When we make a call, with let’s say a minute left, everyone thinks we’re the determining factor in who wins or loses. The reality is that 30 seconds ago the home team might have had a chance to make two free throws. If you look over the course of 32 minutes in high school or 40 minutes in college, there a lot of things that happen that potentially determine the outcome of the game.
What’s the preparation like that you and your officiating team put in before tip off even begins?
We watch an enormous amount of video to look for tendencies and understand the sets teams are trying to run so that we can get in the right position to make the right calls. We put in a lot of training to give us that confidence in the game. Repetition is important because we get better with each game as well. Just like a young guy that is playing basketball, he doesn’t shoot his first three-point shot when he gets into a game. He’s probably shot a thousand threes before that. Well, we’ve seen a thousands of plays, so when that game is played, it’s not the first time that we’ve seen the play.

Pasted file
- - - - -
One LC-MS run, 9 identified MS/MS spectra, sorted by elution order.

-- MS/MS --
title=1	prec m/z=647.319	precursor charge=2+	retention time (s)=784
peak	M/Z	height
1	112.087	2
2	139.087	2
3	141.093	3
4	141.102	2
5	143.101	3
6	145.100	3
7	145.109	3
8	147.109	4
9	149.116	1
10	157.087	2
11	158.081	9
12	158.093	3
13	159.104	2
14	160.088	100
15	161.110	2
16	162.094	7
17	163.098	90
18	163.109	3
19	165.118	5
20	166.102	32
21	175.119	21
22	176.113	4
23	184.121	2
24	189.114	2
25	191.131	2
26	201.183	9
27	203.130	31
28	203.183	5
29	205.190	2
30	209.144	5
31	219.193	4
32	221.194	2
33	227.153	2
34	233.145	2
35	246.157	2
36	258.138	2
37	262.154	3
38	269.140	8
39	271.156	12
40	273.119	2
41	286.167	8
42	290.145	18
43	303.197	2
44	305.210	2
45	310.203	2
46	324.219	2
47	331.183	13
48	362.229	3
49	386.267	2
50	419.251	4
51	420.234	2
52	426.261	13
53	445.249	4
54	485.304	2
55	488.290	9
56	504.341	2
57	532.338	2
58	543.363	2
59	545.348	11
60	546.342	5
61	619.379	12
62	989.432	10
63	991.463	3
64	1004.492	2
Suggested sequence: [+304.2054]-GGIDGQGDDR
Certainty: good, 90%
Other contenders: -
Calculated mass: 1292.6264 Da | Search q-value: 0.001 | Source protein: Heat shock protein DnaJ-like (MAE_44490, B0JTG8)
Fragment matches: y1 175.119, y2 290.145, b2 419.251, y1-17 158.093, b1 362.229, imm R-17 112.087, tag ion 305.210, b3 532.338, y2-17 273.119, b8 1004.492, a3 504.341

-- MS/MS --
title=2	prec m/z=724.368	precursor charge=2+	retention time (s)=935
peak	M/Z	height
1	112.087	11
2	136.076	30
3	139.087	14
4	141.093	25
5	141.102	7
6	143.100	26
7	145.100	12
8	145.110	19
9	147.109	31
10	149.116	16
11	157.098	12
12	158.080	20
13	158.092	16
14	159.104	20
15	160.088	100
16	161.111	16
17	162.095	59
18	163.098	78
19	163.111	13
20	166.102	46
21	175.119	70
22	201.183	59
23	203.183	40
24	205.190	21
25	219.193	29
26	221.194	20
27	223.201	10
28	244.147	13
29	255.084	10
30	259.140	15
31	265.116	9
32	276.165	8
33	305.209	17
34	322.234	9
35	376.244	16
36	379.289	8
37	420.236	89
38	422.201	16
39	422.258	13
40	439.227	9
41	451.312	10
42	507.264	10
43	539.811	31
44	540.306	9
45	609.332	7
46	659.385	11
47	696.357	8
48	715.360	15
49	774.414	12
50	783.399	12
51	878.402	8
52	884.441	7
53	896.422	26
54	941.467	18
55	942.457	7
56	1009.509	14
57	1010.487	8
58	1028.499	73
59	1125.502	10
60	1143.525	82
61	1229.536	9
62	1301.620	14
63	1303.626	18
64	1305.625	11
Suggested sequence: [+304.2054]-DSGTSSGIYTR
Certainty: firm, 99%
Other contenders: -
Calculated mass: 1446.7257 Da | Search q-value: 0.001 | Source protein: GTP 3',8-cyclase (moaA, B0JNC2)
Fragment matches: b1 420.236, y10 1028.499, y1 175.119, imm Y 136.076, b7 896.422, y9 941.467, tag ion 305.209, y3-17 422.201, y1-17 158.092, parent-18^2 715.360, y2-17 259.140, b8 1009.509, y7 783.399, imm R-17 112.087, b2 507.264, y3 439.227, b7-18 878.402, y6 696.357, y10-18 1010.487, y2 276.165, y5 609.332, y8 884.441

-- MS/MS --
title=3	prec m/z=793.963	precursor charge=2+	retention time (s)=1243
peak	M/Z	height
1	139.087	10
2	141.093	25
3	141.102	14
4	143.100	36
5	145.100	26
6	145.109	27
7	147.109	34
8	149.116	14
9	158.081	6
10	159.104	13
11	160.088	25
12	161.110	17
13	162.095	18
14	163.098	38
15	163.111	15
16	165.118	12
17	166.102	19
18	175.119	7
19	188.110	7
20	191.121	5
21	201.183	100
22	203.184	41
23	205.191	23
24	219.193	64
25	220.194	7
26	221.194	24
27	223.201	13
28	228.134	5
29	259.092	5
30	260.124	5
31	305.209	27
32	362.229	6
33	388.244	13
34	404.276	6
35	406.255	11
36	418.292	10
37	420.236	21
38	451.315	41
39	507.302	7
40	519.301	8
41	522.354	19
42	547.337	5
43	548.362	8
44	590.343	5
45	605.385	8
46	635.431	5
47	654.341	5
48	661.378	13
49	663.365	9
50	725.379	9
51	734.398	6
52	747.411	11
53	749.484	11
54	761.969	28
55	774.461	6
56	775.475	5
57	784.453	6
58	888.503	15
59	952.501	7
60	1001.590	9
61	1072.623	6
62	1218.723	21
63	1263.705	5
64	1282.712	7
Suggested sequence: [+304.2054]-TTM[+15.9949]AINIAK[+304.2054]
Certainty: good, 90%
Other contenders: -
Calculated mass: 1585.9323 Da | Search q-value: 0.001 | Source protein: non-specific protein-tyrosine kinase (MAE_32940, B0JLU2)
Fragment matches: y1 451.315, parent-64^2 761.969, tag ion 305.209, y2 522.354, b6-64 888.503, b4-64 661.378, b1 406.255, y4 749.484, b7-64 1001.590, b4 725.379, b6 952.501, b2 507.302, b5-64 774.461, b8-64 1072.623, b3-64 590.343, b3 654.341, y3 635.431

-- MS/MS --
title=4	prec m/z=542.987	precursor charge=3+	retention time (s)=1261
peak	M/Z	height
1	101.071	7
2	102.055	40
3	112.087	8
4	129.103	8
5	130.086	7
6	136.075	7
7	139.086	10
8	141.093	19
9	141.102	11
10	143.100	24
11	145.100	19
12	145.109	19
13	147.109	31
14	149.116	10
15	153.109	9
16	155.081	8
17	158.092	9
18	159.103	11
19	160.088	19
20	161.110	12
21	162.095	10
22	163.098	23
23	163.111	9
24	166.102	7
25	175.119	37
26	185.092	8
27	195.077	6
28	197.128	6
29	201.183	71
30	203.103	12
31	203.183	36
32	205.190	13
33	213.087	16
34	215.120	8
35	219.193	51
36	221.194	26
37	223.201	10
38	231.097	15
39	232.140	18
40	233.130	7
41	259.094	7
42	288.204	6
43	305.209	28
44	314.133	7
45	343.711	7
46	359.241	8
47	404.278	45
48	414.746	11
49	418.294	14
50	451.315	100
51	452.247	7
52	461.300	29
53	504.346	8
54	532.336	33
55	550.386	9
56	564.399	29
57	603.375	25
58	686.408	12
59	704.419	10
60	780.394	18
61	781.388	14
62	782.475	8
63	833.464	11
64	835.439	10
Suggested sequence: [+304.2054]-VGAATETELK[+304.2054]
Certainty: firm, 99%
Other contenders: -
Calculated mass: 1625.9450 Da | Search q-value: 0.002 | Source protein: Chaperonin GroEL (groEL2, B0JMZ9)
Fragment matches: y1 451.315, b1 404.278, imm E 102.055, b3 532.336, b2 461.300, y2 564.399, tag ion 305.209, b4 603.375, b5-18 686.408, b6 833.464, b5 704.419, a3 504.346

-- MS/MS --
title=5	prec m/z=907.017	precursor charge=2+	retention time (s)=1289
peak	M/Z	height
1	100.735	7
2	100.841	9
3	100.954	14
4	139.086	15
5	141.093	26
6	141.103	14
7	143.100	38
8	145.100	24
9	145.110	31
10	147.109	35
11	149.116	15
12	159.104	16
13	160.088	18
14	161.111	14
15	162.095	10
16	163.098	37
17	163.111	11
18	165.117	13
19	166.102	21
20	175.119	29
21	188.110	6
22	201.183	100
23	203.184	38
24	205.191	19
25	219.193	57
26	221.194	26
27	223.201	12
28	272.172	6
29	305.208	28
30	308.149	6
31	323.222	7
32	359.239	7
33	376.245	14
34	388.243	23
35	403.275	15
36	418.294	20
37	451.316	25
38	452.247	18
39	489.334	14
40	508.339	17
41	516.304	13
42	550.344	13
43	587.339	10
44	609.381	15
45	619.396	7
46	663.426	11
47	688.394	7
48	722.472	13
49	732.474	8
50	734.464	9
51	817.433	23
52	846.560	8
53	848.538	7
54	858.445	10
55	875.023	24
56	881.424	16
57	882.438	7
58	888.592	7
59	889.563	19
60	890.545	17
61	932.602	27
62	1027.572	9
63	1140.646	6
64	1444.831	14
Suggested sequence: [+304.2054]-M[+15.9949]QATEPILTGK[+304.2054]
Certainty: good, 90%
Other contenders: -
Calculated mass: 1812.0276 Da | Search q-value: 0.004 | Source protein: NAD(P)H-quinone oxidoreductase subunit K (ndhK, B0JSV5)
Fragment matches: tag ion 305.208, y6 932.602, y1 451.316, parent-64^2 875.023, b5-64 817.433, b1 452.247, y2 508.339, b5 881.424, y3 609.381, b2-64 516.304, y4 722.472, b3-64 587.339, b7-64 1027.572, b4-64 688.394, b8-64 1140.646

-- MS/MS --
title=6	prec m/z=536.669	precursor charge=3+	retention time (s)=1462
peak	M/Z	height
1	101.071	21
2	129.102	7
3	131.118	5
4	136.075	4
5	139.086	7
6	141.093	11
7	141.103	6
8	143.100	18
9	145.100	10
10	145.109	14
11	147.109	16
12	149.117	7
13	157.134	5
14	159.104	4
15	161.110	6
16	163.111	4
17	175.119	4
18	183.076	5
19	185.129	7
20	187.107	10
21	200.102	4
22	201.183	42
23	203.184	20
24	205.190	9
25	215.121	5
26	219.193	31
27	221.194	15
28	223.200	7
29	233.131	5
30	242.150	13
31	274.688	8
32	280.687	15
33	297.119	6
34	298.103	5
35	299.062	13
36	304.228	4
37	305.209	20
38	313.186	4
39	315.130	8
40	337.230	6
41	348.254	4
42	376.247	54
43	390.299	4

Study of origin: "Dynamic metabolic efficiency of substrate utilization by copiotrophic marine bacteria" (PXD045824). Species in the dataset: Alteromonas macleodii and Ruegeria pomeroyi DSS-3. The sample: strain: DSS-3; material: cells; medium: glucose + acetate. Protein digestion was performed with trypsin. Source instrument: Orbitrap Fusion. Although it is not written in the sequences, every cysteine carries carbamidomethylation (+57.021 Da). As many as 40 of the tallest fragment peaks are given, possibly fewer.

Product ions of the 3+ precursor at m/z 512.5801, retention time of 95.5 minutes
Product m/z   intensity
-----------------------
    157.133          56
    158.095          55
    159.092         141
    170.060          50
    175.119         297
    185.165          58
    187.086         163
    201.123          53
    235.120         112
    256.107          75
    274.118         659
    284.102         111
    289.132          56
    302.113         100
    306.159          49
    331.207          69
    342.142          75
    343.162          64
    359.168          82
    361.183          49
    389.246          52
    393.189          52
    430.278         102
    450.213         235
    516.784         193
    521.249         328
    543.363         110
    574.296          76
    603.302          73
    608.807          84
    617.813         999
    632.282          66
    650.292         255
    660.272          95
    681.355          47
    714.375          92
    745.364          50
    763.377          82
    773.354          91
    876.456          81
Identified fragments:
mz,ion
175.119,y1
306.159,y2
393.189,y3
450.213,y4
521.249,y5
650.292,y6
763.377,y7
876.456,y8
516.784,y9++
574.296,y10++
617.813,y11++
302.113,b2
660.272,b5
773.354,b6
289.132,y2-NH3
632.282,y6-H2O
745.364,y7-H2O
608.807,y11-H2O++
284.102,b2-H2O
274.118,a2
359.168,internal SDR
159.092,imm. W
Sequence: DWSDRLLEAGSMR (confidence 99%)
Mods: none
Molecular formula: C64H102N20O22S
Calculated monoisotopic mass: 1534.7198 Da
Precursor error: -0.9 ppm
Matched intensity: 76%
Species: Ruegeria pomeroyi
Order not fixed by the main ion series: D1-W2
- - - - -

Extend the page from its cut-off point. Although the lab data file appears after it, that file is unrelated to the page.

Share some things you say to coaches during time-outs?
The one thing really good referees try to do is preventive officiating. Meaning, if we can catch something early that was borderline or marginal and if we can let the kid or the coach know early and explain how they can avoid it next time, we try and do that. We want to do our best to help the players not make a violation. It’s going to make the game better. We want kids to score, and we want baskets to go in. We don’t like blowing the whistle and giving out technical fouls.
What’s the emotion like going into a rivalry game?
I love being in games where there is a lot of energy and excitement. One of the most exciting games I’ve ever refereed in my career was a Dixie and Pine View game, way back when they played for the State Championship in the Burns Arena. We know that there is some added emotion to those games. The crowd is a little bit more edgy than normal, but that’s where we have to be the calm in the storm. Certainly what makes high school and college basketball so fun are those rivalries and that passion. We just have to be the ones that don’t allow that passion and excitement to boil over into something negative.
With players, coaches, and spectators what would you want them to remember going into the season?